A History of Falling Things
New Vic Theatre Company
New Vic Theatre, Newcastle-under-Lyme
The subject matter writers choose for their plays can be astounding. James Graham’s 2009 work, which premièred at Clwyd Theatre Cymru, A History of Falling Things, is all about keraunothnetophobia—the fear of being struck by man-made satellites falling back to earth.
Graham got the idea from a book of crazy facts, given to him one Christmas by his mother, which contained a page on phobias.
He came up with two keraunothnetophobia sufferers who live quite close and connect over the Internet. They get on really well but the obstacle to their getting together is that neither dares to leave the safety of their home.
Problems had begun for Robin when he was waiting to do his cycling proficiency test and a shoe hit him on the head. Everyone he saw was wearing two shoes and he developed an all-consuming fear about being hit by other objects. Being a children’s writer means he can work from his flat.
Jacqui had a good job at Canary Wharf. But one day, when she was on the underground, her train stopped, the lights went out and she imagined the tunnel collapsing. She withdrew into herself, was allowed to work from home and eventually moved back to her father’s house.
James Graham wanted to write a romantic story with a difference and in that he has succeeded. The concept of two people meeting through their tablet computers with very little chance of actually seeing each other in the flesh is an appealing one.
A History of Falling Things features five actors on stage and a sixth, a psychiatrist, who has conversations with Robin via a video screen.
Tom Hurley and Antonia Kinlay are superb as Robin and Jacqui, totally getting to grips with their characters’ fears and intricacies.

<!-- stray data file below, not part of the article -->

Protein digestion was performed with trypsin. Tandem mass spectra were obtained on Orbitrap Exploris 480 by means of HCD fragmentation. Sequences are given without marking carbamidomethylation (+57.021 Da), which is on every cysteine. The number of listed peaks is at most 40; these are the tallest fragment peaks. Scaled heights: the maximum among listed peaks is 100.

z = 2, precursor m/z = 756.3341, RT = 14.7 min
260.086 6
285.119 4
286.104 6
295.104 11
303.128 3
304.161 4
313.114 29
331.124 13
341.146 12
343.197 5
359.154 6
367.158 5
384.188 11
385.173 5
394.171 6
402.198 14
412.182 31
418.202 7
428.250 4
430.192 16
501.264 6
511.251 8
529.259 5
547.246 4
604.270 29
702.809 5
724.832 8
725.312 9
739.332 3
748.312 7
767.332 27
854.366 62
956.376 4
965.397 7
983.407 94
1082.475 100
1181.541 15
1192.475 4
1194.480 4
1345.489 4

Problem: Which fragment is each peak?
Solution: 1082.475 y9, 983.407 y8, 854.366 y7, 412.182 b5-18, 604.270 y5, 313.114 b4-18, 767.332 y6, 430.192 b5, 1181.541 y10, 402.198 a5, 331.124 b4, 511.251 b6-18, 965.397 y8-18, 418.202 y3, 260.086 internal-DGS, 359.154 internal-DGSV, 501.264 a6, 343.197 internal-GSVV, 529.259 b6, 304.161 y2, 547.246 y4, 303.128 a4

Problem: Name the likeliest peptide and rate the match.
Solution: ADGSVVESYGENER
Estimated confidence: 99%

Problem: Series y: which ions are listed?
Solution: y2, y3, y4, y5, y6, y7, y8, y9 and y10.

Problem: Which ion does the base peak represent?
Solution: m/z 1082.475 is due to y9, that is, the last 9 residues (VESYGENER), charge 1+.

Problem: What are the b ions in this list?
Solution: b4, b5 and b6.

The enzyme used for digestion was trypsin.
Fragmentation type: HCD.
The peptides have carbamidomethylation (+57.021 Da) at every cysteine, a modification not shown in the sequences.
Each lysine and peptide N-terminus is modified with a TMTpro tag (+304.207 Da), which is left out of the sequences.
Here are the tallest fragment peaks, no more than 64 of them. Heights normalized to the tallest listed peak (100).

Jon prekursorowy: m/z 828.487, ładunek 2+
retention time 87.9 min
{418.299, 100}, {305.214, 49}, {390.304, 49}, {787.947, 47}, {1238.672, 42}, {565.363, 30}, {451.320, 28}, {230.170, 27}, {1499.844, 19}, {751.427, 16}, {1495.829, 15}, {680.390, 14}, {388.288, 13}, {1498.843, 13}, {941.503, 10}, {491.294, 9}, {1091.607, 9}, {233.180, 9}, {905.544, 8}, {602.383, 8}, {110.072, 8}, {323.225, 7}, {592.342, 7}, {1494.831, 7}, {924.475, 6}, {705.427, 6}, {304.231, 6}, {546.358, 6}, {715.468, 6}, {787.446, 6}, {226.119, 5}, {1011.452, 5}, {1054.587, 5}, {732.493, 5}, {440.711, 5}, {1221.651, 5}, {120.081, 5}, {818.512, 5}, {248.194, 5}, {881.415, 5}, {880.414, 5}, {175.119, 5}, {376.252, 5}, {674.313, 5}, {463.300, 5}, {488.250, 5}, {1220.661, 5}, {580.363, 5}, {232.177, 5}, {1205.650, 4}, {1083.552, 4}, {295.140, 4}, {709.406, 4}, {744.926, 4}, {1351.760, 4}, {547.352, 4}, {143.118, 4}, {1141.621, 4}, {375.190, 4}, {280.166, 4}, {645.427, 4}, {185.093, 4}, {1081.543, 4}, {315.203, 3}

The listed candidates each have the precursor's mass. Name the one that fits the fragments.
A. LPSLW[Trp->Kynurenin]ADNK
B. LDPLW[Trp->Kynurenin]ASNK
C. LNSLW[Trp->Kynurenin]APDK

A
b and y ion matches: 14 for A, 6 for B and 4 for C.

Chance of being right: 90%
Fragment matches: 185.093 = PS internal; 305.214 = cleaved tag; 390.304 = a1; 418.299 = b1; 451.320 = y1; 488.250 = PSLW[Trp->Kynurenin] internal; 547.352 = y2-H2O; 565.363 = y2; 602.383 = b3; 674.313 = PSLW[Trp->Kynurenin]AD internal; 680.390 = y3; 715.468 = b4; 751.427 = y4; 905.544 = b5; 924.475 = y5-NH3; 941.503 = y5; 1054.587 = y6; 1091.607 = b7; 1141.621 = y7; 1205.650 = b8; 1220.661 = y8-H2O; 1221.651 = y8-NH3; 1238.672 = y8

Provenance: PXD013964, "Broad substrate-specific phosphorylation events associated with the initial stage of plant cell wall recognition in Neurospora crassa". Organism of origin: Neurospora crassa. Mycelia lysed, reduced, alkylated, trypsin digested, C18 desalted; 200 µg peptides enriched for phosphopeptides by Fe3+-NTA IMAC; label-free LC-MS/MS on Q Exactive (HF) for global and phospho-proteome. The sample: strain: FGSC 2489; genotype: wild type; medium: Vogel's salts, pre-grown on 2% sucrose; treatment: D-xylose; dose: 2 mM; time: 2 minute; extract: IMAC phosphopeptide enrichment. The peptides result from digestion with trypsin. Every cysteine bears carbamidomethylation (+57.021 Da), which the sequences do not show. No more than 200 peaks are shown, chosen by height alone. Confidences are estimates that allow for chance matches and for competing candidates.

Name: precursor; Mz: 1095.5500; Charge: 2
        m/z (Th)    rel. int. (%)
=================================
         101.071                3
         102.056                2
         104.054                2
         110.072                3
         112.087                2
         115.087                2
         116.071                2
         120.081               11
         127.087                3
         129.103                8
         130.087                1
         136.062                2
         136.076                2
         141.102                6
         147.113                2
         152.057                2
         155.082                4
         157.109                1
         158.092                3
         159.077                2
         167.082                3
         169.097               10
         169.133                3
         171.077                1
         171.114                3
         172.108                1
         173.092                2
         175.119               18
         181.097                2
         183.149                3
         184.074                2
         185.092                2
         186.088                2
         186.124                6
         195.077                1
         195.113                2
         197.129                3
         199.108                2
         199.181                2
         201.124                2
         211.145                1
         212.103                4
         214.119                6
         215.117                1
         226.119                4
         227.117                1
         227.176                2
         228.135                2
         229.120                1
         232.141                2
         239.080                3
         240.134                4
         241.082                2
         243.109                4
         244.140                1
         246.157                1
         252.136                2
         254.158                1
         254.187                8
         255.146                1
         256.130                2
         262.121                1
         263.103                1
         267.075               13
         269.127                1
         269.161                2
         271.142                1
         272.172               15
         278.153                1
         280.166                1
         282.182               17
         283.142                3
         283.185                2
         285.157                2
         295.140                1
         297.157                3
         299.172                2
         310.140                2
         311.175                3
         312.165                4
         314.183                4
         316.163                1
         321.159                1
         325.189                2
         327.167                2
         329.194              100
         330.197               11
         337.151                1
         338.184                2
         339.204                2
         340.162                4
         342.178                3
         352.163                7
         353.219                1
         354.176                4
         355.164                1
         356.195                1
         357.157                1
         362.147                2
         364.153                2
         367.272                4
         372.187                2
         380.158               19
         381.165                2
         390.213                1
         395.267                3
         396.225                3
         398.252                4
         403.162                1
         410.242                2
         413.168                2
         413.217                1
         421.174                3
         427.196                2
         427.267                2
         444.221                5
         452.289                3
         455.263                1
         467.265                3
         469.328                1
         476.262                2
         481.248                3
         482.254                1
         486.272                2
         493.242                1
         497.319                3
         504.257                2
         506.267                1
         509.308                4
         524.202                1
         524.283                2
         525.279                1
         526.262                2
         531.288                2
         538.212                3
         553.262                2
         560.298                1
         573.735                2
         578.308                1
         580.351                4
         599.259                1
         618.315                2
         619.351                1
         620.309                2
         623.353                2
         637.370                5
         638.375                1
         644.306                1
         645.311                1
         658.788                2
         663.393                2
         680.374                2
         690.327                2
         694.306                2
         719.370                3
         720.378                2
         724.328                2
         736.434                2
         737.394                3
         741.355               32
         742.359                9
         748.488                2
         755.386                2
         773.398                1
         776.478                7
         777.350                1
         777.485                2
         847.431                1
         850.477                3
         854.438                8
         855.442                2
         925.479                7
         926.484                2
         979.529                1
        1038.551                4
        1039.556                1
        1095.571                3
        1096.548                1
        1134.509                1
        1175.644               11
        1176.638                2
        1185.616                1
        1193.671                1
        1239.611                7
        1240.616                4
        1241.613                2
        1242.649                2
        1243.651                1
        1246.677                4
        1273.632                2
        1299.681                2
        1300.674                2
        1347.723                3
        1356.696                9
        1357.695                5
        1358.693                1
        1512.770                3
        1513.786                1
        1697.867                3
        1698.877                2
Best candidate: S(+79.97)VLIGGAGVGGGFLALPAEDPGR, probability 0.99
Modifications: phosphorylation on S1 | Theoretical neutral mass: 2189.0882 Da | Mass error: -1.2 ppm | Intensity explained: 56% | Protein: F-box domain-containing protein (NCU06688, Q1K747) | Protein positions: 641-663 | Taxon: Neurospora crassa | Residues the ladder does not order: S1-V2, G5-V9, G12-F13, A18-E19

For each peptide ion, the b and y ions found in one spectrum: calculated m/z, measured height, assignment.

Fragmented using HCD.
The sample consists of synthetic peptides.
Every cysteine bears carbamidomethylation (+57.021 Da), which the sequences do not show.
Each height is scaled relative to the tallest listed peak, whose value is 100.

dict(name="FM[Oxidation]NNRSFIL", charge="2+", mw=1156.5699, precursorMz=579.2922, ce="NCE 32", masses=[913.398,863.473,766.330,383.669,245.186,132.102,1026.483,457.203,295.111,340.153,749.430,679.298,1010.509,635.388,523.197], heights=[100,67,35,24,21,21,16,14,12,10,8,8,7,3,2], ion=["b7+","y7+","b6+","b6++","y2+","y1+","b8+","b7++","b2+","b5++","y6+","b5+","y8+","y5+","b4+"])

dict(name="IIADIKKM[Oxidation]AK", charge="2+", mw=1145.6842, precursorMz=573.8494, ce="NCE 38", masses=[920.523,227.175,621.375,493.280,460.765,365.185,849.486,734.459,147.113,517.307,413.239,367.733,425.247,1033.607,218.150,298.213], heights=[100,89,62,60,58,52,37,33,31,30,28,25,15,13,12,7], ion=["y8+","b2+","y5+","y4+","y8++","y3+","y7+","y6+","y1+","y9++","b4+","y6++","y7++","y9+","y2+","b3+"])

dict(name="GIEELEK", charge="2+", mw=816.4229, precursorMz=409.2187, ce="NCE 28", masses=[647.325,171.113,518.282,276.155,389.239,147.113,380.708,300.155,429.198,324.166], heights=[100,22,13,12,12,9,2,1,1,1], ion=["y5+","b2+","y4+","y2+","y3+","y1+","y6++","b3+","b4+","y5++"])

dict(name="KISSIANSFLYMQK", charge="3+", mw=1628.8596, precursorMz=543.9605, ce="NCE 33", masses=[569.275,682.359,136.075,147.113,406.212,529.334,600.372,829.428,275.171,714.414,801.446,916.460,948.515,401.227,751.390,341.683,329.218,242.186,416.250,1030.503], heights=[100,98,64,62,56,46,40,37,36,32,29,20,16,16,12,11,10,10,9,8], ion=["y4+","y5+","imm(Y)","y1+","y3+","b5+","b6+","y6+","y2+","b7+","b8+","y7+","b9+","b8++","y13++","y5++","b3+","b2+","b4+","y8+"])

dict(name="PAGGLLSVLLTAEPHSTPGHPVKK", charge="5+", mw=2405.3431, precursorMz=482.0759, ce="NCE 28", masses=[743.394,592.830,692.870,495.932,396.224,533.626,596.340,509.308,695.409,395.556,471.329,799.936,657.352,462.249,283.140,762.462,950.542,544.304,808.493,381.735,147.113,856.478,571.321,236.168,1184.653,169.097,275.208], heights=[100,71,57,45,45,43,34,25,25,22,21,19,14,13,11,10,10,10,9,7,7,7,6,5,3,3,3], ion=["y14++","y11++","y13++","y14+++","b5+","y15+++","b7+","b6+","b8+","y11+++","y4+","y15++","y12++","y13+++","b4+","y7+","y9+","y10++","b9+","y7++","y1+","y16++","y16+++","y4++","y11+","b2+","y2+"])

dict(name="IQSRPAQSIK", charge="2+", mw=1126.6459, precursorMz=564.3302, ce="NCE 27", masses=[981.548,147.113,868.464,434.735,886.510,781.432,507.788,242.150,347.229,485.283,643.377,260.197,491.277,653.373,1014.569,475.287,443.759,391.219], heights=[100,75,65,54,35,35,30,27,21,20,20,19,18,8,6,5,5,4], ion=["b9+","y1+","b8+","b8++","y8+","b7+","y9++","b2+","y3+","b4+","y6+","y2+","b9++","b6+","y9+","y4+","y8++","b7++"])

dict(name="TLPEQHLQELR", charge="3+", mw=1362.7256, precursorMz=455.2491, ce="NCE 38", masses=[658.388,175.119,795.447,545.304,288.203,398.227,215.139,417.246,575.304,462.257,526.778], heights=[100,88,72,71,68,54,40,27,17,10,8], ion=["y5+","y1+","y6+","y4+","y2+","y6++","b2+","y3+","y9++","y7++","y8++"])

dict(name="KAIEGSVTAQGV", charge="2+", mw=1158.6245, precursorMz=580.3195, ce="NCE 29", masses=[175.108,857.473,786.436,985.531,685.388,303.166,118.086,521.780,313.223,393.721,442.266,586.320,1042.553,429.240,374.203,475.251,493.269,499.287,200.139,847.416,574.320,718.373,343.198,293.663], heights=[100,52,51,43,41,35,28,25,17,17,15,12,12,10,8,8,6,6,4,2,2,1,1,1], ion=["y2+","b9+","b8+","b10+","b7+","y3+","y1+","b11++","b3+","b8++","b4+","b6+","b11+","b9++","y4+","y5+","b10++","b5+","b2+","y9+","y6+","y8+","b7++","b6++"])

Hurley prowls around the stage and is prone to panic attacks whenever he faces being taken out of his comfort zone. He shows the irrationality of the character who puts on a mask to hand over a package to a courier and hides under a table to try to combat his anxiety.
Kinlay is just as impressive in a different way. Whereas Robin is content to put up with his condition, Jacqui wants to get better; Kinlay charmingly portrays her character’s hope for a return to a normal life.
Pamela Merrick and Llion Reece give excellent support as Robin’s mother Lesley and Jacqui’s father Reece. The parts are not particularly big but both touchingly show love and concern for their offspring even though they do not understand their condition. There is tenderness towards the keraunothnetophobia sufferers rather than a “snap out of it” attitude.
There is also a clever cameo from Keiron Self as Jimmy the courier whose deliveries kindle the couple’s relationship.
The only drawback I found with Emma Lucia’s production is that there is very little tension; I expected an emotional rollercoaster, but voices are raised only when Robin and Jacqui clash about their possible future together and when Jacqui shouts at Robin’s fussy mother when she tries to lure Jacqui out of her house.
Mark Bailey’s white set has a starkness which increases the feeling of one-dimensionality. However, the main characters are portrayed with compassion and sensitivity which ensures the audience is sympathetic towards them. This is enough to outweigh any lack of sparkle in the staging.
Reviewer: Steve Orme